Carmel Gunning

Corran Hill

Private Publication CG 5

Érin Grá Mo Chroí; An Gréasaí Bróg; Were You at the Fair/Stongia; Dónal Óg; Around St James' Well; An Chúlfhionn/The Stack of Barley; Katie Daly; The Moving Cloud/The Old Bush; The Exile Far Away; Jean's Reel/Colonel Frazer's; The Geevagh Prisoners; Roger Sherlock's/Corran Hill.
Cover pictureReaders of Musical Traditions will not, I suspect, be terribly familiar with the name of Carmel Gunning.  If so, that is a pity for she is one of the finest whistle players in Ireland, as well as being a first class flute player, singer, composer, teacher and music school director.  In short she is a tireless worker for Irish music.

If I’ve counted correctly this is Carmel’s 4th solo CD, and it does more to showcase her range of talents - including the teaching - than any of its predecessors.  Of the songs, we hear two in Irish; an unaccompanied Dónal Óg, and a delightful rendering of the children’s song An Greasí Bróg (The shoemaker).  play Sound ClipThere are no translations of either song unfortunately, although Dónal Óg is widely known both in English and Irish.  An Gréasaí Bróg (sound clip) is less commonly encountered (though not one suspects among Gaelic speaking schoolchildren), but a version of the song turns up on Topic CD TSCD518D; Seosamh O Héanaí, The Road from Connemara, and you can find a translation of it at

The topography of her native Sligo informs a large part of what Carmel Gunning does, and this disc is no exception.  As well as two self composed tunes, both named after local landmarks, three of the five songs in English are by local song makers.  Of these, two are place name songs, a genre which does not always earn plaudits for poetic quality.  However, while the sentiments of these two are fairly routine, they are textually very commendable.  And you would need a lot more than two songs to give vent to beauties of Sligo!

The other local song is a ballad called The Geevagh Prisoners, which relates the arrest in 1908 of ten Geevagh men for obstructing the delivery of farm eviction notices.  I’m in two minds about this one.  While songs of landlordism bear crucial witness to Britain’s appalling record in Ireland, it could have told its story more effectively had some of the less important detail been removed.

play Sound ClipSo to the instrumentals.  It is probably as a tin whistle player that Carmel Gunning is best known, and the tin whistle playing here demonstrates just how good she is.  Her tone is never less than crystal clear; her rhythm is bouncy and sure footed; the pleasingly sharp finger work is reinforced by what jazz musicians indecorously call slap tonguing; and there are plenty of tasteful melodic variations to keep the ear engaged. (sound clip - The Moving Cloud)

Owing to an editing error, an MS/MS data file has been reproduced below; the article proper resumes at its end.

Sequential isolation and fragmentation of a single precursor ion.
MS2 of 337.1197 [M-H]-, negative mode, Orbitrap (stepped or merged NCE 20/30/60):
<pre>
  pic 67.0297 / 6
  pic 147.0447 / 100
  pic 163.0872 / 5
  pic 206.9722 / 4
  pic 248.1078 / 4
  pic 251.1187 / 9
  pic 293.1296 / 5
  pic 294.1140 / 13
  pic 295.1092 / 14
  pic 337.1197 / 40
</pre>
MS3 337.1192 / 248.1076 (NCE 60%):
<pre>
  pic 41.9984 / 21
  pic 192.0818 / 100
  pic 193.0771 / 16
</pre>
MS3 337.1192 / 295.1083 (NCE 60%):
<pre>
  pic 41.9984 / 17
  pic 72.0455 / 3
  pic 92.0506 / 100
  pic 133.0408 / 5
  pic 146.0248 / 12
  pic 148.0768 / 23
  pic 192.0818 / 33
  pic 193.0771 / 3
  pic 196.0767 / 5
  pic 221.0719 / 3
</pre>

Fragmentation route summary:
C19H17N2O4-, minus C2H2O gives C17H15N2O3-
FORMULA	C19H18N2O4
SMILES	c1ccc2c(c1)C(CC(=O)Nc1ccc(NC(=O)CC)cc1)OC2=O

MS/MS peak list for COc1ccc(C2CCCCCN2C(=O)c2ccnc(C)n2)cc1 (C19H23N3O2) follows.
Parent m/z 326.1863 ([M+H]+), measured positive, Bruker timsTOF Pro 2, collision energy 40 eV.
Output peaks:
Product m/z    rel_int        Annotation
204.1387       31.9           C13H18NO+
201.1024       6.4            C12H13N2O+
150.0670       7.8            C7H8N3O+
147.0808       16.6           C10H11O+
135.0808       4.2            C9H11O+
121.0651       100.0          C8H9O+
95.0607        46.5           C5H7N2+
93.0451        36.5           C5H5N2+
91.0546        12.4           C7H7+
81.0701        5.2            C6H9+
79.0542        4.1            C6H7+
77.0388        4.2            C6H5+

play Sound ClipThere are also two sets of tunes played on the flute, and I admit to feeling dubious when I saw that the air An Chúlfhionn was amongst them.  Surely, I thought, a less venerable warhorse would have been more appropriate.  In fact it is played with such delicacy and restraint that I was reminded of the late Paddy Taylor’s prowess at playing slow airs.  And the way the tune morphed into The Stack of Barley simply reinforced the impression. (sound clip - An Chúlfhionn)

I mentioned Carmel’s teaching earlier, and it shows up in the form of a solo guest appearance by one of her pupils; Orlaith McAuliffe from London.  The two reels she plays, Jean’s and Colonel Frazer, are my only experience of hearing Ms McAuliffe.  But stunning as this track is, it seemed to me somewhat stronger on virtuosity than emotion.  Even so, I’d guess that the rigours of life will seep into her playing with time, and I look forward to hearing a lot more from this remarkable young player in the future.

The disc contains a pleasing balance of accompanied and unaccompanied tracks.  Moreover, in a genre where accompaniments are all too often formulaic and distractive, the ones here are so varied and imaginative that I almost wish they could have been issued as a supplement to the main CD.

This CD will shortly be available on the Internet.  In the meantime, it can be bought directly from Carmel for €17 at 4 Church View Crescent, Ballytivnan, Sligo Town, Ireland.  Or e-mail:   Released June 2008.  Details of the music schools which Carmel runs can be found at

Fred McCormick - 9.7.08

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